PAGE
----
During the last decade, many calls for improving disclosure practices, in relation to intellectual capital and intangibles, have been uttered in the standard setting, academic, and business communities. There seem to be two types of solutions to this problem. One angle of attack is to seek to improve transparency through implementation of global accounting standards, and moving from historic value to fair-value practices. Another way of dealing with the problem is to step outside the accounting paradigm to see if transparency and relevance problems can be solved by way of supplementary disclosures. For some, this is a logical step. However, for many, this represents shaky ground. It is ironic that while supplementary information has been shown to reduce investors’ uncertainty, it is not being acknowledged as a key element in solving the existing problems by standard setters and academics. This chapter is a wake-up call to the drowsy constituents of academia and policy making, asking them to see beyond their normative accounting paradigm and in turn, showing them how far the strategy-oriented solutions they choose to ignore have come. In this chapter, we thus illustrate for the reader how reporting and management of companies’ knowledge resources and intellectual capital is possible through the strategic ideas of the Danish guideline for IC statements.
There has been a lot of discussion in recent years of whether or not both accounting standards and firms’ reporting of their assets of intellectual capital to the business environment are sufficient. This discussion is often coupled with the emergence of the knowledge society and the so-called “new economy,” where intellectual capital, rather than physical capital, has become the pivotal factor underlying value creation. These changes, associated with the developments in the business environment, such as globalisation and faster innovation rates, have also altered the demands for organizational communication, because traditional financial reporting seemingly is unable to meet the information requirements of users. Hence, it is argued that the prerequisites for transparency have changed.
As such, this chapter promotes a link between the ongoing developments in global business and the necessity of managing intellectual capital; a link that can be attained through the strategic focus of the Danish guideline for intellectual capital reporting. Hence, the notion put forth here is that “accounting” for intellectual capital is a strategic management issue rather than an accounting-based measurement issue.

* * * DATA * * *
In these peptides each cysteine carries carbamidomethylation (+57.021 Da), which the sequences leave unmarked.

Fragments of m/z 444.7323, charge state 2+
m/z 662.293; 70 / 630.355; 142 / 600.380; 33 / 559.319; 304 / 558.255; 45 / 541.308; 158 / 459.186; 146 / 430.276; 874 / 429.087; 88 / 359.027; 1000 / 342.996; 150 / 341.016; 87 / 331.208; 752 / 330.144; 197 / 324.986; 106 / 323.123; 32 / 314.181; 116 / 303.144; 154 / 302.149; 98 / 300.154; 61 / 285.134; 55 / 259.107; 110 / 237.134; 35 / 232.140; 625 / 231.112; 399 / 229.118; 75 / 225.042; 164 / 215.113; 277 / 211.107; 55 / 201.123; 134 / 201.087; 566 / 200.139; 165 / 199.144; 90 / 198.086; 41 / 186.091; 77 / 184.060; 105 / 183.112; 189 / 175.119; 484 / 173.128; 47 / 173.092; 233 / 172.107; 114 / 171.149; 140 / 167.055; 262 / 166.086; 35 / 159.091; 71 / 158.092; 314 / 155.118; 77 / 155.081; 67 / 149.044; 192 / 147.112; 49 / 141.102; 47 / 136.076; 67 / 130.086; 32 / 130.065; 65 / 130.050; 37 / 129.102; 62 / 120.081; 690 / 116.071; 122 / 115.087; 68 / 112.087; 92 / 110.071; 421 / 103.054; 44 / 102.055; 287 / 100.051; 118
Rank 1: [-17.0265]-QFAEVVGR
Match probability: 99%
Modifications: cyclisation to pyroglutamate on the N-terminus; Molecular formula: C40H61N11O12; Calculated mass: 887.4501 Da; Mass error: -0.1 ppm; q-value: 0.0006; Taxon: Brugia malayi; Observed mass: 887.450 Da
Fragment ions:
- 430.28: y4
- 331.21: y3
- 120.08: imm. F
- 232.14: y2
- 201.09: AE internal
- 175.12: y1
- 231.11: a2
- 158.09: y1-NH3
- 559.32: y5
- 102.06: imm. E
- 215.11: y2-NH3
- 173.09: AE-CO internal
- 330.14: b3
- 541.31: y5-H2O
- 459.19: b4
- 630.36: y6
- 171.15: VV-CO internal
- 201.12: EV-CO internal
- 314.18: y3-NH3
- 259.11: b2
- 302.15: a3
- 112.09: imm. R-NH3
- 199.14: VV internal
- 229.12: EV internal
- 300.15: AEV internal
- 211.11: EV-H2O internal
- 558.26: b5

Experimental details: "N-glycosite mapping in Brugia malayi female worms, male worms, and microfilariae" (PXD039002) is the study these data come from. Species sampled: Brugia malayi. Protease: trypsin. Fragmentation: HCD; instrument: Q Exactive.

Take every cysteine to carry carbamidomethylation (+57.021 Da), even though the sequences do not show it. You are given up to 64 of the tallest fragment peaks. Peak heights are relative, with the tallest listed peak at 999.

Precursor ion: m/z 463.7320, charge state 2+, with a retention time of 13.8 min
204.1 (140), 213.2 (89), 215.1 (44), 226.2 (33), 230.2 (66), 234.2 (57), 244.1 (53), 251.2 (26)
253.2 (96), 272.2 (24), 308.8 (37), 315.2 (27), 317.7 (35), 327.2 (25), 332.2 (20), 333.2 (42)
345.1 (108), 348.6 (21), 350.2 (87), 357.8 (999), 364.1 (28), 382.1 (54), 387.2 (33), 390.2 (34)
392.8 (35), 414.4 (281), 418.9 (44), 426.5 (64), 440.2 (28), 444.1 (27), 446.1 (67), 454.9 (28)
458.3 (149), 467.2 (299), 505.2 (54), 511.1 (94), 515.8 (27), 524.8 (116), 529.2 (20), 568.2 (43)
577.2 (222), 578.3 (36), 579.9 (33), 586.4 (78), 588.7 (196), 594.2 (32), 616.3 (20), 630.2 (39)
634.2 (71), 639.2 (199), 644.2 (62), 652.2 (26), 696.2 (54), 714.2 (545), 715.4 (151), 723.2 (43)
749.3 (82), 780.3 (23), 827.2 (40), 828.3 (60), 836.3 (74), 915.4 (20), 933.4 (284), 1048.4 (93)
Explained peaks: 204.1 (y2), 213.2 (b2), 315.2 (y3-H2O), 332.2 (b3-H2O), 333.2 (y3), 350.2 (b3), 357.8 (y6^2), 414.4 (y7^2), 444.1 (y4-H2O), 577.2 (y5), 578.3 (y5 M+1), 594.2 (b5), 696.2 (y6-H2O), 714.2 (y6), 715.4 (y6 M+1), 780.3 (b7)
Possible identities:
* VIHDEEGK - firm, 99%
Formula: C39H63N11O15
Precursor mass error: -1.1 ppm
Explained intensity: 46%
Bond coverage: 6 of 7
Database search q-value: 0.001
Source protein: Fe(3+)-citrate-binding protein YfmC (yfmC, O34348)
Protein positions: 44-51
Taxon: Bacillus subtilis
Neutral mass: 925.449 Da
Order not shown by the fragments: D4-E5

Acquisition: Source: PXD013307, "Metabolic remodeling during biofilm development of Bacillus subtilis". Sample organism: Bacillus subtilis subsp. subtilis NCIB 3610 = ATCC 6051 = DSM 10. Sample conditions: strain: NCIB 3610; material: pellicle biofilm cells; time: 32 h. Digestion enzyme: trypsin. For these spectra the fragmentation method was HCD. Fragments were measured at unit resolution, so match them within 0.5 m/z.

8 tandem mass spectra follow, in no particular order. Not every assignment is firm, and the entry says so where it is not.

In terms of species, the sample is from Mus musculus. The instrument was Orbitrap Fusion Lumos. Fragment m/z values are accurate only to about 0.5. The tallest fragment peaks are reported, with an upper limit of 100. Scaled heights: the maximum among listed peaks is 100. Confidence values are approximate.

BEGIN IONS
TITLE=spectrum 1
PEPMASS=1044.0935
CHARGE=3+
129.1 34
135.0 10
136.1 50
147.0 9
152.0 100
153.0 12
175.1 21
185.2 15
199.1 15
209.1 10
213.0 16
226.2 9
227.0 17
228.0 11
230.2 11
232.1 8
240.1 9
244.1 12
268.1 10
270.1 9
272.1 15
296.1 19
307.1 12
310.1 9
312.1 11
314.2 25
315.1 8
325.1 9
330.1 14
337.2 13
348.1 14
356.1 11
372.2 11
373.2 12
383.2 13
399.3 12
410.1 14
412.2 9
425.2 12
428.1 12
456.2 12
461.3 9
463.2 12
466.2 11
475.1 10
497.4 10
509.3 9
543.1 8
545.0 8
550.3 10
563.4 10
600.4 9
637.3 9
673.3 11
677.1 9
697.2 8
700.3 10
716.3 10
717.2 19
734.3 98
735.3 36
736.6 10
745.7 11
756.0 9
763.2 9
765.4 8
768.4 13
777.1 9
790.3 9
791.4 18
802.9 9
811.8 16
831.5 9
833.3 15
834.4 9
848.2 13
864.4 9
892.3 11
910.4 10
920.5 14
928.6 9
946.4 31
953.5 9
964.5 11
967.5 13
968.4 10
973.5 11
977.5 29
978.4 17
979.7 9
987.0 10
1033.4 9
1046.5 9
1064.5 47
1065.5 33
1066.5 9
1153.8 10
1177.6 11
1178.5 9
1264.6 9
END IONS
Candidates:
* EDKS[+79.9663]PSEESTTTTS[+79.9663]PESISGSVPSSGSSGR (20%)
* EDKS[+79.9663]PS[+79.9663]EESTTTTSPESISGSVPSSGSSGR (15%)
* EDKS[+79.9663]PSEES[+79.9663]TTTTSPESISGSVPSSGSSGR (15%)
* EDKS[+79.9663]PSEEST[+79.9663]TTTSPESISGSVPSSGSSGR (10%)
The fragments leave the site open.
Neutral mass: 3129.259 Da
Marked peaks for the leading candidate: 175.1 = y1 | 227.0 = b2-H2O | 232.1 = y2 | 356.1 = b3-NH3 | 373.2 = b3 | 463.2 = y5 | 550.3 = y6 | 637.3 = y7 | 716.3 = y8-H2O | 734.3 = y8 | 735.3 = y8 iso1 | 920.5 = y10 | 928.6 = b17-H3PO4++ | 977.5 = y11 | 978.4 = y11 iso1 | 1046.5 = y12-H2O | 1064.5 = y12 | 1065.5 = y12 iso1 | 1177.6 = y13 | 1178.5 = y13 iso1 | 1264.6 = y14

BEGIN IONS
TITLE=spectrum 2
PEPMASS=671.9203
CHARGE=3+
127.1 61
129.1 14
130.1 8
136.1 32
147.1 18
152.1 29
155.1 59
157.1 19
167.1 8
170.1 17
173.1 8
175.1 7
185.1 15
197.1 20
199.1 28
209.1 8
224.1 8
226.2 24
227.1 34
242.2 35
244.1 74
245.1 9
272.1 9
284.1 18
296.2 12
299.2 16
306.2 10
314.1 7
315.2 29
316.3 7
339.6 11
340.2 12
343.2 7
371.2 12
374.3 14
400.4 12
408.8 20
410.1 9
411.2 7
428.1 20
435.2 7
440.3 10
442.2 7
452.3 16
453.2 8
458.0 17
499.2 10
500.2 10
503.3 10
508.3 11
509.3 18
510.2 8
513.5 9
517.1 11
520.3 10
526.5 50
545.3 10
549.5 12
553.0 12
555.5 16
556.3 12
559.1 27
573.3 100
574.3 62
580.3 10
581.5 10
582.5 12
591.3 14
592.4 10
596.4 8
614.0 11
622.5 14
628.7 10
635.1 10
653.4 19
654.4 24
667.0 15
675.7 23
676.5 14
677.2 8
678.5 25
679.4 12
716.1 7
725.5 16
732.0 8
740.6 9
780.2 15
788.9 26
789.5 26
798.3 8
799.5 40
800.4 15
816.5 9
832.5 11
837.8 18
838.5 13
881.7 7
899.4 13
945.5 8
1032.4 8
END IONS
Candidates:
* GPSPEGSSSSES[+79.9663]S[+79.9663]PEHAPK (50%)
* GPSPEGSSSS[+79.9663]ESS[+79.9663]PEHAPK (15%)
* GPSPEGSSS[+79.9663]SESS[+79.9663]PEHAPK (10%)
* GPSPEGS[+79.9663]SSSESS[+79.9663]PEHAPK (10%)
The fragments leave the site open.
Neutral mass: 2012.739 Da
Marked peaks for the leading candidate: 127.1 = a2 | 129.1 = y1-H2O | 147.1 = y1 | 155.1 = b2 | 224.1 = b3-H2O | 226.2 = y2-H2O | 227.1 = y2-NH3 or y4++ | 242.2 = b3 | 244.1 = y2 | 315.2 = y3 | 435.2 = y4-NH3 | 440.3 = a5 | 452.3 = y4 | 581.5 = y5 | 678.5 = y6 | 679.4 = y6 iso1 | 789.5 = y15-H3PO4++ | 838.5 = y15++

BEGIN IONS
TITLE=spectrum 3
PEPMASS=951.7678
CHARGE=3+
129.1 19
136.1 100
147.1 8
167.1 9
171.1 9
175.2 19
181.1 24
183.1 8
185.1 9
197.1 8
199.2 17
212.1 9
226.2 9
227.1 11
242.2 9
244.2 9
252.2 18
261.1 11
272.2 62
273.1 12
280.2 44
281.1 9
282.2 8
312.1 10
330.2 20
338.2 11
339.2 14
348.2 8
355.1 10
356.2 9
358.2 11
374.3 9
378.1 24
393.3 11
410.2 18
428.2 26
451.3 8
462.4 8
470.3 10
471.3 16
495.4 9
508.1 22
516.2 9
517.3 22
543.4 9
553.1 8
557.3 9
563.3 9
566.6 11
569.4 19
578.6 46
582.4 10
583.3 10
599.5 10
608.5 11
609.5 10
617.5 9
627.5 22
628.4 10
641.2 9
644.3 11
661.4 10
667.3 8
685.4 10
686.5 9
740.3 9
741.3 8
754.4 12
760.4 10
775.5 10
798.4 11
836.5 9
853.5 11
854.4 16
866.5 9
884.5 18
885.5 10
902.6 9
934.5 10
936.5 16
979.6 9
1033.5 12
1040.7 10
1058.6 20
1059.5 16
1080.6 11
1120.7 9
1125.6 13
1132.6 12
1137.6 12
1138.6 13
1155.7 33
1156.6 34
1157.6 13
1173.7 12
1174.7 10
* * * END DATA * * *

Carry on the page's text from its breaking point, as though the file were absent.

It is widely accepted that intellectual capital, strategy, and other drivers of value creation constitute strategically important elements for the future profitability and survival of companies. Many firms already disclose much supplementary information in their management commentary regarding strategy, market competition, technological developments, and products in the pipeline. Also, in the Nordic countries and, more recently, in a number of other European countries, companies have been experimenting with disclosing such voluntary and forward-looking disclosures through intellectual capital statements.
The problem, as well as the prospect, with strategy, is that it is about being different. Hence, the bundle of indicators on strategy, intellectual capital, and so forth, that will be relevant to disclose, will differ among firms. For such information to make any sense at all, it should be inserted in the particular firms’ strategic context, thereby determining their relevance in relation to the company’s value-creation process. In other words, it does not make sense to insert such information into a standardized accounting regime.
Therefore, further elaborations will need to move on from the accounting agenda, and at the least, recognize that these differing perspectives exist. It can be argued that the accounting agenda initially spurred the interest in supplementary business reporting (cf. American Institute of Certified Public Accountants [AICPA], 1994), but that the debate, in recent years, has moved on, and is now more preoccupied with visualizing strategy and the business model rather than measuring for example companies’ intangible assets in monetary terms. There have been a number of attempts at constructing business reporting models inherently concerned with strategy, and about showing future-oriented perspectives on the company, which accounting cannot.
Business reporting is the generic term used to identify the type of reporting that the accountancy profession has come to recognise as, if not a direct successor to its highly successful corporate reporting approach, then at least a complement. Because of this, like corporate reporting, business reporting is, at base, a further manifestation of financial reporting, the practice upon which a major part of the reputation of the accountancy profession is based. Assuming that the accountancy profession, one well known for its collective conservatism, is unlikely to willingly reconstitute itself in a radically different guise, it is reasonable to expect that a business-reporting approach is unlikely to depart significantly from the predecessor corporate-reporting approach.